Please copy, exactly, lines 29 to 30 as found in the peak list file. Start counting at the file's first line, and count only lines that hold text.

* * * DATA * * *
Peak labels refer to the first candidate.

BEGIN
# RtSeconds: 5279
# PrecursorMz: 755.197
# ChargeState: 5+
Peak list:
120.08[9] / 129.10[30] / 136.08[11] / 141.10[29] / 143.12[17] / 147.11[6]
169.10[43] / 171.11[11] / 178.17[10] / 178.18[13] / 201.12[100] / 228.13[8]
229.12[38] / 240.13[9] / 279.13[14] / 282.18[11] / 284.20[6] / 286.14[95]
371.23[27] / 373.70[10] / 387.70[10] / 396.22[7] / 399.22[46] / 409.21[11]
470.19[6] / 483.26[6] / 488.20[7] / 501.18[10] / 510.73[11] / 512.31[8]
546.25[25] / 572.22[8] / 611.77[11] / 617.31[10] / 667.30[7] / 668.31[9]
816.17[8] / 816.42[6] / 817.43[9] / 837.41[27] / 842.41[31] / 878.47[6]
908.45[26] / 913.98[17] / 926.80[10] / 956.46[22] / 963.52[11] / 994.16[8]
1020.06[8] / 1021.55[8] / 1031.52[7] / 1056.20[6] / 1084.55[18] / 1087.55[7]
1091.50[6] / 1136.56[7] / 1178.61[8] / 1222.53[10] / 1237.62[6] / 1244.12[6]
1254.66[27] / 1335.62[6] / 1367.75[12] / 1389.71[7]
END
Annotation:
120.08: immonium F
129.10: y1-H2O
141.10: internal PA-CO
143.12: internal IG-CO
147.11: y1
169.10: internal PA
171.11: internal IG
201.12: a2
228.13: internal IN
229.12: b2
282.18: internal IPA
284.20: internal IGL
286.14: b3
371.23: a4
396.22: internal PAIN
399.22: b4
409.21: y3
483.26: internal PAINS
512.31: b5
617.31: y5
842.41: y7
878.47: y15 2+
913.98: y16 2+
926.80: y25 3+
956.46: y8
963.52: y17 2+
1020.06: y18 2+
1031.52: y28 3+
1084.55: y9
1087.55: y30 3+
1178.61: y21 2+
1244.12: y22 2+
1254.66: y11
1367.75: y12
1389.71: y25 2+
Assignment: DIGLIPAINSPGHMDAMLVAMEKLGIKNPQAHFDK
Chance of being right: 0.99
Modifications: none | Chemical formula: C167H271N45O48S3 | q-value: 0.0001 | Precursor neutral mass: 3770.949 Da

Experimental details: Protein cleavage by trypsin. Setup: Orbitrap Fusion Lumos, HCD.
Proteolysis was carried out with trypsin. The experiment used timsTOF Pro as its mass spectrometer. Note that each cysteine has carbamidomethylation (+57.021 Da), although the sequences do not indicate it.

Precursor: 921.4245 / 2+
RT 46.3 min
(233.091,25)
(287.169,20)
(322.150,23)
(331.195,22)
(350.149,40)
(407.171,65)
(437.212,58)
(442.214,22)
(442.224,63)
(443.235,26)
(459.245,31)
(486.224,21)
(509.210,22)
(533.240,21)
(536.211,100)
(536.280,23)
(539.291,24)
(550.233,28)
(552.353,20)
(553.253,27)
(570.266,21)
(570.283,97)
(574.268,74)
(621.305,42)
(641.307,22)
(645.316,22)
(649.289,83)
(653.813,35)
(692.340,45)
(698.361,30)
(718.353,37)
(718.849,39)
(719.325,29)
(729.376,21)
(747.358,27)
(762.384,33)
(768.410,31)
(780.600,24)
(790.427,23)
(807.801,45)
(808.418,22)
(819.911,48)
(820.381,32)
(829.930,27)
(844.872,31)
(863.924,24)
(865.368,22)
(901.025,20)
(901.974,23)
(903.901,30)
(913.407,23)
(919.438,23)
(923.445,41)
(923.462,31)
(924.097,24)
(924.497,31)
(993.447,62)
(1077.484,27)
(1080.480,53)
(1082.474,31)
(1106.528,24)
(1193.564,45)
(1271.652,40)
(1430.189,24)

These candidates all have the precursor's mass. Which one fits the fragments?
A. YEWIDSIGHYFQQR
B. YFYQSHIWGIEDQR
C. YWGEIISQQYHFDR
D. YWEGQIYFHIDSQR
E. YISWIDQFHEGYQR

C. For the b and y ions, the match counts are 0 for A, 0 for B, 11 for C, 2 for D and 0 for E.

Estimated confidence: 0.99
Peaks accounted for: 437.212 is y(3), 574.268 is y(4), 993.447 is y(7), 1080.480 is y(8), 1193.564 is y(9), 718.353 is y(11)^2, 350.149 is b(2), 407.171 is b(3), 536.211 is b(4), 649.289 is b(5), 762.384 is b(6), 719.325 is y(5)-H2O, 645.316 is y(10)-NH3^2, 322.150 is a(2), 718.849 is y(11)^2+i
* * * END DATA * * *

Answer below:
229.12: b2
282.18: internal IPA